Opinion

C-Band: A catalyst for African Development

C-band spectrum is widely used throughout Africa to provide essential connectivity and capacity, particularly in remote or rural locations. This critical connectivity supports the growth of Africa’s GDP and delivers services that enhance the lives of millions

C-band’s importance to the people of Africa and the satellite sector cannot be denied, but other parties seek access to the band. The International Mobile Telecommunications (IMT) community is targeting C-band in its quest for more spectrum, and an agenda item will address this request at the International Telecommunication Union’s (ITU) World Radiocommunication Conference (WRC-15) in November 2015.

The operation of IMT services in C-band has the potential to cause excessive levels of harmful interference and might preclude future use of this band for satellite services. This could have a drastic impact on communications and critical services throughout the continent.

For example, a number of important sectors providing services across Africa are reliant on C-band:

• The financial services industry uses C-band to connect bank branches, facilitating financial inclusion on a continent where – according to the World Bank – less than a quarter of adults have an account with a formal financial institution.

• Many African countries have identified small businesses as significant contributors to economic growth and job creation. Satellite provides cost-effective and robust broadband services for these users, helping them expand their endeavours and gain access to international markets.

• Governments use satellite communications for a number of essential services, including telemedicine and e-learning.

• Satellite provides secure communication channels for the public sector. During elections,

C-band spectrum facilitates communication between voting stations and helps expedite the aggregation and transfer of ballots.

In Nigeria, the C-band spectrum is pivotal to the country’s lucrative television industry, with satellite assisting in providing capacity for earth stations. It is expected that Nigeria’s entertainment and media industry will reach revenues of approximately $8.5 million by 2018 (PWC), with television advertising, subscriptions and licence fees providing $1 billion of that total.

Furthermore, more than 25 million mobile subscribers in the Democratic Republic of Congo (DRC) rely on C-band capacity to provide mobile and internet connectivity. Satellite is used to provide maximum reach and reliability and also serves as a back-up to fibre connections. Angola’s oil industry uses C-band for VSAT communication on the west coast because the spectrum is resistant to rain fade, providing maximum reliability in an area prone to heavy rainfall.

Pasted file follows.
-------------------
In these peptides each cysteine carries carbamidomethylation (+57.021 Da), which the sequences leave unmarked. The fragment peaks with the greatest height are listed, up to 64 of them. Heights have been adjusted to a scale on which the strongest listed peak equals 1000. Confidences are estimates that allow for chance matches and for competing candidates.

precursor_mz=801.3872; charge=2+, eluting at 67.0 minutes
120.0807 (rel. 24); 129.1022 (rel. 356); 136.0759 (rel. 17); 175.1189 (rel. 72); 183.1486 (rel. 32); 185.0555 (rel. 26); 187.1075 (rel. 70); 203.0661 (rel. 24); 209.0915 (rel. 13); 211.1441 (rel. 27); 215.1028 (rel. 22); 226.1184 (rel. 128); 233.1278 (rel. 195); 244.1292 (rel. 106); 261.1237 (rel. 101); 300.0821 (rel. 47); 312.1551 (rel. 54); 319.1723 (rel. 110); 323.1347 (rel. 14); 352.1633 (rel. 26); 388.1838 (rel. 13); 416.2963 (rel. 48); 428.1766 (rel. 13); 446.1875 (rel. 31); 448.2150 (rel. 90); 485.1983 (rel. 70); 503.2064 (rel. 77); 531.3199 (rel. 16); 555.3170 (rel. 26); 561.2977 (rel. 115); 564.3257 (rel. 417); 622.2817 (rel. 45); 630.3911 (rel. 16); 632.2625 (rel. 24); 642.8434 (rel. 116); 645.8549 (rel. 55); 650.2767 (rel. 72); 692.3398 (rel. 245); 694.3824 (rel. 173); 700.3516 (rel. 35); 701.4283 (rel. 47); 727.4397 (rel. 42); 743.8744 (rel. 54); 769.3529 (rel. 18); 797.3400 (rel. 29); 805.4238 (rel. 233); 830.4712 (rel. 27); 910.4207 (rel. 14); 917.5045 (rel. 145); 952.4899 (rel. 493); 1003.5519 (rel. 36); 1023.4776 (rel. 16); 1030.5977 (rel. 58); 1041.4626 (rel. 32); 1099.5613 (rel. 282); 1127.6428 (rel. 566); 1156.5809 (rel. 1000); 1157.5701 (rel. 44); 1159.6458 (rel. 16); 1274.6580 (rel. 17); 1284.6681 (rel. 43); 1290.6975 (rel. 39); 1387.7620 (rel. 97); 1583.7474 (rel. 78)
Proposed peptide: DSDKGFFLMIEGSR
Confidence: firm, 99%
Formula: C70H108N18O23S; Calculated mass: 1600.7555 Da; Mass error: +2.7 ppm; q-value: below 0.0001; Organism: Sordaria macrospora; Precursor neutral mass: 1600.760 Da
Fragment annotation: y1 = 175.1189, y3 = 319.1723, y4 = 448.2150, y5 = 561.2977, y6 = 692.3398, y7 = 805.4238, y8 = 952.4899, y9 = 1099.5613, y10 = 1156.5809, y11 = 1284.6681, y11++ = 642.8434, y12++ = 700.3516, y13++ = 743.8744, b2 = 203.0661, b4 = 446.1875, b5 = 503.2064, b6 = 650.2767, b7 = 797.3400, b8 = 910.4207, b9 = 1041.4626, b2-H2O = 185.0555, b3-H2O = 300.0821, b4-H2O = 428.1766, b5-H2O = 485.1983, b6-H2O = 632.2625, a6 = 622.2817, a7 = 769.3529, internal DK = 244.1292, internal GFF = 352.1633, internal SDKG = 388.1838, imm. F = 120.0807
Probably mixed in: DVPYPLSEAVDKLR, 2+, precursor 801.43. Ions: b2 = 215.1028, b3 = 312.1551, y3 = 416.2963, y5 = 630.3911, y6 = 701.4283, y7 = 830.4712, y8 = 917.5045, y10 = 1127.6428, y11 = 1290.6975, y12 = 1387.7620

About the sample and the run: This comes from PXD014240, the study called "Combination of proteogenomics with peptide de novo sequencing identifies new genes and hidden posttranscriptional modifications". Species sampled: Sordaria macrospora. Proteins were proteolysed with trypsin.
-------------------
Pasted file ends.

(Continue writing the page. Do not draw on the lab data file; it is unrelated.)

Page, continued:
C-Band Spectrum Cannot be Shared with IMT

Research conducted recently by Euroconsult in partnership with the European Space Agency has shown that sharing the spectrum with mobile wireless services will negatively affect satellite services, including public safety functions.

The interference that would be created by sharing could disrupt critical connectivity for global businesses, governments, relief workers and communities. This effect would not be immediate but would be felt over time as each country introducing these new services would need to take action domestically to make the spectrum available to mobile operators.

As part of its efforts, the IMT community is also promoting the idea that C-band satellite applications can easily be moved to other frequency bands, such as Ku- and Ka-bands. This is untrue:

• The large footprints of C-band are necessary for many regional mobile and fixed networks. No longer using C-band could result in a costly migration process that precluded services from being expanded to more remote regions in need of connectivity.

• In regions that experience heavy and sustained rainfall, Ku- and Ka-band are not as reliable as C-band. This could harm many of the networks in place, particularly those used for the banking and oil and gas industries. Any interruption in service could result in huge revenue losses, with a negative impact on the region’s overall GDP.

The satellite community has undertaken a global campaign to engage corporations and the customers they serve. We strongly encourage those in the industry to educate customers, partners, regulators and government officials about the potential impact to their business

and community.

 By Annette Purves, Principal, Regulatory Affairs, Intelsat